# Introduction

Before I get into the article, I’d like to thank Matt Jaynes for featuring my last article in issue 43 of Anisble Weekly. That was a great surprise and hopefully got me a few more readers. Now back to the post.

Once again, school has kept me busy. I’ve since finished taking CSC 373 - Algorithm Design, Analysis, and Complexity, completing a final assignment and subsequent exam. I’ve just gotten back to working on the Ansible script that I started a month ago. In case you missed my post from last time, Ansible is a tool used to deploy and update applications in an easy to use language, using SSH, with no agents to install on remote systems. The specifications for Ansible are all written in YAML, making them well structured and generally easy to follow. Back at Wave, Nathan wrote An Ansible primer blog post on the Wave Engineering blog. A few weeks ago, I wrote a post about using Ansible to setup my local machine: Ansible or: How I Learned to Stop Wasting Time Setting Up My Computer and Script It. Here, I’ll be taking you through the creation of custom modules, starting with the why.

While writing the YAML for my task files, I found there were a few common tasks I wanted to do that did not have a module wrapper. The easy way to deal with those tasks is to use the Command module. That way I can tell Ansible to execute an arbitrary command on the machine. There are some downsides to doing this, which depend on the specific commands in question. One thing I like about the output of Ansible is that it can tell me how many commands Ansible executed, previously executed and caused errors (if I allow them). But yet, arbitrary commands are always run because Ansible has no way to know if they have been executed.

There are two options that I saw to address this, as I wanted to lower the number of changed tasks on repeated runs. I also wanted to prevent some commands from running multiple times. The first is to add another task and use conditional execution. I did that for two of the tasks, however it still had to register a changed task in order to do the check. This led me to look into writing my own modules and I wasn’t able to find many great examples. I should have started with looking at the modules in the Ansible library, but that did not occur to me. In the end I wrote the modules with the help of the docs, the Ansible IRC channel and Ansible library modules. Below I’ll outline writing my own module as well as conditional execution. Note, I’ll be providing specific examples, but there’s a lot more Ansible can do so please check out the docs if you’re interested in using Ansible.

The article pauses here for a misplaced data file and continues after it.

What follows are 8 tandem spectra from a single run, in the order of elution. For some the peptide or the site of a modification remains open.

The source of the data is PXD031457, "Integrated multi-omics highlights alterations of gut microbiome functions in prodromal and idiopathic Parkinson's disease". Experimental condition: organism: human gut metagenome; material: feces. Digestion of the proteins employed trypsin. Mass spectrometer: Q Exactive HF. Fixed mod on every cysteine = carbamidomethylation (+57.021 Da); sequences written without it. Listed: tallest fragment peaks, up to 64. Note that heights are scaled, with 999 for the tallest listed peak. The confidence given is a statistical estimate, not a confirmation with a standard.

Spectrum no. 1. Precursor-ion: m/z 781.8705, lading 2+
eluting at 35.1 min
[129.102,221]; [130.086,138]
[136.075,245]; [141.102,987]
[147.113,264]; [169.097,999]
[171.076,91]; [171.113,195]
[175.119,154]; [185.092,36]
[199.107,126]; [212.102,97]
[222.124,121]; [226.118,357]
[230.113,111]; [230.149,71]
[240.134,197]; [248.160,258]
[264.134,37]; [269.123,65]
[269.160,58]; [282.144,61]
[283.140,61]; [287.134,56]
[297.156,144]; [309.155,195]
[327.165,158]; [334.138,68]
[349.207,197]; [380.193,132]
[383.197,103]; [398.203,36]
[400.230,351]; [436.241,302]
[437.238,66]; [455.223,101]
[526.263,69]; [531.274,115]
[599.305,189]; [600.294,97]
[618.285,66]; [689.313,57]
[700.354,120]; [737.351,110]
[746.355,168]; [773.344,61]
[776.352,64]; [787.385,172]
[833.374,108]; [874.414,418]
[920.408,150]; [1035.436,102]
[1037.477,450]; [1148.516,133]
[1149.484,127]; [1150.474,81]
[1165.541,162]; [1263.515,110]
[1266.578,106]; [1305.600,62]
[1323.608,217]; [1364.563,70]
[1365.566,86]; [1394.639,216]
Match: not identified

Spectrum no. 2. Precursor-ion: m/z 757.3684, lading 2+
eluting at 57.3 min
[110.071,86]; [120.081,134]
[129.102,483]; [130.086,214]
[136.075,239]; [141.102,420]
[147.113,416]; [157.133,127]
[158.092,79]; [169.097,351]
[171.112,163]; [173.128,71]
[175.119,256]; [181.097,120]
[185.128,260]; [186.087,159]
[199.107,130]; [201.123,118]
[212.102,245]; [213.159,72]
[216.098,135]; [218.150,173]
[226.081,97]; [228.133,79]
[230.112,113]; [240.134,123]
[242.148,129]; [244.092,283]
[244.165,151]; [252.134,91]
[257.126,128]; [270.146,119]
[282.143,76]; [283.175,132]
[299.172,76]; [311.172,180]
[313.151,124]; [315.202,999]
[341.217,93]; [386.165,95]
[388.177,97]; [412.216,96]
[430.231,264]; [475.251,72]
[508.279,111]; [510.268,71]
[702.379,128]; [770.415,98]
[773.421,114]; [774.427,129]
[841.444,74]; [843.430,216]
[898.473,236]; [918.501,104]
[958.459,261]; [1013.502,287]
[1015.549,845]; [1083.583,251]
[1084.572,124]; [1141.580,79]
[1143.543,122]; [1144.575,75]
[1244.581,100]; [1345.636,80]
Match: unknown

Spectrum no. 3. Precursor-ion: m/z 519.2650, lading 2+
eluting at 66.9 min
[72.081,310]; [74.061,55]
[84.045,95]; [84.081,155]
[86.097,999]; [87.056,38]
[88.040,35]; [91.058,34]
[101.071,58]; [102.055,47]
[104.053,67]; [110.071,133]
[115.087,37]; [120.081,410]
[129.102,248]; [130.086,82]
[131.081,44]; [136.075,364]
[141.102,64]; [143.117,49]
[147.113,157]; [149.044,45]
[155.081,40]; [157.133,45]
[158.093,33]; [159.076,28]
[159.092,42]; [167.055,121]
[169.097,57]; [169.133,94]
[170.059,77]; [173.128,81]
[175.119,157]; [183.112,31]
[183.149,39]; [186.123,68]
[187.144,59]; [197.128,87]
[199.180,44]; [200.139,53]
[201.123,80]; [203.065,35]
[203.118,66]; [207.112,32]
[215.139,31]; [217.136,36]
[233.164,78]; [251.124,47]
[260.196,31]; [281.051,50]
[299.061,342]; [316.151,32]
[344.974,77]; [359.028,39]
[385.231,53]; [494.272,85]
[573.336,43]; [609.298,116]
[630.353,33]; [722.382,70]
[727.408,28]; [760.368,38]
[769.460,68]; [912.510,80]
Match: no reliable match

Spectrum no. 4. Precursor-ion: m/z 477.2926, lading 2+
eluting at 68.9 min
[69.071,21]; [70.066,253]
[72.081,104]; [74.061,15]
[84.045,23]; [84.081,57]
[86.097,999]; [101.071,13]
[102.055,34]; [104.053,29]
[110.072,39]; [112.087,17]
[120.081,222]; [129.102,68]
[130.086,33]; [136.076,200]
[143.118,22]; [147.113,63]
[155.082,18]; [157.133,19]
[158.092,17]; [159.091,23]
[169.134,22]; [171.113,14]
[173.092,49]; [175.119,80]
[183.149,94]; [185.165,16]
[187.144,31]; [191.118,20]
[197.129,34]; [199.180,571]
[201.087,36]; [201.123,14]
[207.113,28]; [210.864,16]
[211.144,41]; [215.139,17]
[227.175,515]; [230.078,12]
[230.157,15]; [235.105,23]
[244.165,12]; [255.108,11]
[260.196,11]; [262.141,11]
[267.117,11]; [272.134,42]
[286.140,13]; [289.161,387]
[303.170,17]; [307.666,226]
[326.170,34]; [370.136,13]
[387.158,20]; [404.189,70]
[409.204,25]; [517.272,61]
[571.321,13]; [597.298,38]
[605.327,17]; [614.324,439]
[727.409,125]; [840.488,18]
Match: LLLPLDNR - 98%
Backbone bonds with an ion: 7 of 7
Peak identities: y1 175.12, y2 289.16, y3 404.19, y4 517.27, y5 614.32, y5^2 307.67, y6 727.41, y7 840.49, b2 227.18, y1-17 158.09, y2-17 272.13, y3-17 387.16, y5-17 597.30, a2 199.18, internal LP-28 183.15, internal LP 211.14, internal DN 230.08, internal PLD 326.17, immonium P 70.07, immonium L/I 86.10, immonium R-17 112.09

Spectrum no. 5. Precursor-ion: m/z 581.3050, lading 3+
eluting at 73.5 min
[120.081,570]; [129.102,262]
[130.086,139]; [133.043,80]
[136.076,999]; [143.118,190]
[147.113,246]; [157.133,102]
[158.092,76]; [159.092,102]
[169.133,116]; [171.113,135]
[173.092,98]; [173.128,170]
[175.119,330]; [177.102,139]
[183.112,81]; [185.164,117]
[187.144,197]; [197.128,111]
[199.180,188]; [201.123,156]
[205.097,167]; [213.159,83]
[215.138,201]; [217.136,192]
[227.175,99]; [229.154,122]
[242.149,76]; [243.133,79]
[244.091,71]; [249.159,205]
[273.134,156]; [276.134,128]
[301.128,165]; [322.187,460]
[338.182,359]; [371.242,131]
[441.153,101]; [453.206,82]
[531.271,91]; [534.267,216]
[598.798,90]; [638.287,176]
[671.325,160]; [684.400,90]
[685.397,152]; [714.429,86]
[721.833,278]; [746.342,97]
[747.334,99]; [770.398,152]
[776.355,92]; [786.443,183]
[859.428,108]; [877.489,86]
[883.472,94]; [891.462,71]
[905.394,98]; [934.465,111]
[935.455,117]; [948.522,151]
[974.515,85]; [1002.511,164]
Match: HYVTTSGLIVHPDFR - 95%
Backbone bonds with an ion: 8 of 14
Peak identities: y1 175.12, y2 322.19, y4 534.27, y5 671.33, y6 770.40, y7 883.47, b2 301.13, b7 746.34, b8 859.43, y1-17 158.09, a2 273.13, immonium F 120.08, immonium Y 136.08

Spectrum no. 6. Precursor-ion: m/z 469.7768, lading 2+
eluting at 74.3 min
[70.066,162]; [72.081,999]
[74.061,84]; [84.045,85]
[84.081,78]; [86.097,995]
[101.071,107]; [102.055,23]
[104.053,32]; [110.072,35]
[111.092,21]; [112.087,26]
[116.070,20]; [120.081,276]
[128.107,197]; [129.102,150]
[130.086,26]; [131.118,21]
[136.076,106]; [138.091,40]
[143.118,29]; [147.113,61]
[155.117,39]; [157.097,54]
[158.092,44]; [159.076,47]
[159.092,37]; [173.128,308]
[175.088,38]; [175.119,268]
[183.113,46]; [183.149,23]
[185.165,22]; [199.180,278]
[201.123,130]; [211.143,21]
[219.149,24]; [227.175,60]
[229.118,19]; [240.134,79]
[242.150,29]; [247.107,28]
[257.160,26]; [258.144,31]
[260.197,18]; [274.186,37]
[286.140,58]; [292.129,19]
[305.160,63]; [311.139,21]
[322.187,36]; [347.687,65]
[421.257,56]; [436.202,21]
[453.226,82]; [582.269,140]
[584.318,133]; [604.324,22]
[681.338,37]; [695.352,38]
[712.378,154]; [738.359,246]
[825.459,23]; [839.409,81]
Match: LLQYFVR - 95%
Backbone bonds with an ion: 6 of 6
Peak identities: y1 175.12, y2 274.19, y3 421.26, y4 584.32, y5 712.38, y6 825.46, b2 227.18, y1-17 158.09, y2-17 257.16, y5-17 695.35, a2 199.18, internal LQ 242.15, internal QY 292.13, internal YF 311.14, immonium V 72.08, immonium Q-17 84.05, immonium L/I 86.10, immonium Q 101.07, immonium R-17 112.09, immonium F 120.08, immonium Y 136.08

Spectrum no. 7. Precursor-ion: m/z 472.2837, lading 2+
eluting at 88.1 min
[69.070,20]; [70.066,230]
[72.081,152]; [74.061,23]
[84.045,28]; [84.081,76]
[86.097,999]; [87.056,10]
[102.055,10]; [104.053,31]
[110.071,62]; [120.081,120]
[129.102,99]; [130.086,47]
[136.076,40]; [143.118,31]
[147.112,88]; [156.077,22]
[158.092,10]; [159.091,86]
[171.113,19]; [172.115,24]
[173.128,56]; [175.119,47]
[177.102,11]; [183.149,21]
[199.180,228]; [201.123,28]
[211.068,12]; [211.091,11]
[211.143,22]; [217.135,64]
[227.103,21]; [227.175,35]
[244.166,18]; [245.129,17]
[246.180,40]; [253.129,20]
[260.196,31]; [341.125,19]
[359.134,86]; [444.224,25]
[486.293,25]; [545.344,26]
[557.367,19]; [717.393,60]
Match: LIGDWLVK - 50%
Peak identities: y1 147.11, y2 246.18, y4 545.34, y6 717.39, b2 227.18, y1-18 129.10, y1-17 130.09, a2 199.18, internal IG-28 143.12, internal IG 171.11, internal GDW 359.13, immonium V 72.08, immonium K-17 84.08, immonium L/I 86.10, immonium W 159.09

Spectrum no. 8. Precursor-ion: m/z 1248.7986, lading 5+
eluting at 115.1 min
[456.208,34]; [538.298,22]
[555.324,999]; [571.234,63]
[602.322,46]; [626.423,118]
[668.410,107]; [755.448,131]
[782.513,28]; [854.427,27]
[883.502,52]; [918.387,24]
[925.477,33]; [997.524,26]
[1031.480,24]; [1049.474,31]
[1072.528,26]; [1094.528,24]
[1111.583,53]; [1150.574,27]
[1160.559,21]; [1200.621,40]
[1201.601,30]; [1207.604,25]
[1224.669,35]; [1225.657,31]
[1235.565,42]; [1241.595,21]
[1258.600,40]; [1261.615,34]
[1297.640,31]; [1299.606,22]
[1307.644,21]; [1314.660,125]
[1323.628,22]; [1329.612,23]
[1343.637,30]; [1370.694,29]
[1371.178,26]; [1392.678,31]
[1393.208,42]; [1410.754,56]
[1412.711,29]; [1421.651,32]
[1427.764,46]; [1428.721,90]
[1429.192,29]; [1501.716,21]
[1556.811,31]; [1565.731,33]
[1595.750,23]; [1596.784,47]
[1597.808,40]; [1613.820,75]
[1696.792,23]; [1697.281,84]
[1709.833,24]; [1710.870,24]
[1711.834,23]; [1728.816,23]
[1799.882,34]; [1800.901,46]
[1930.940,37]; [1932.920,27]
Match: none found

# Conditional Execution

There isn’t a whole lot to write here, the code is self explanatory. I wrote this to fix a screen dimming issue on my sager laptop. This particular set of tasks is also conditionally executed, covered by my last blog post.

# Module Writing

The first thing to work out for a new module is what arguments it will take and how to leverage Ansible to do most of the heavily lifting around it. Here’s the start of my Ansible module for gconftool-2:

Most of that is pretty easy to follow and it shows a few of the options Ansible handles. It handles mutual exclusions, requiring one of a set items as well as items which are required together. Additionally, in the argument_spec you can also define defaults (and more, although this was all that I needed). The supports_check_mode is a boolean which represents that the module supports dry runs. Now that I’ve defined my argument structure, it’s time to get onto the next piece of code.

# The Getter and Setter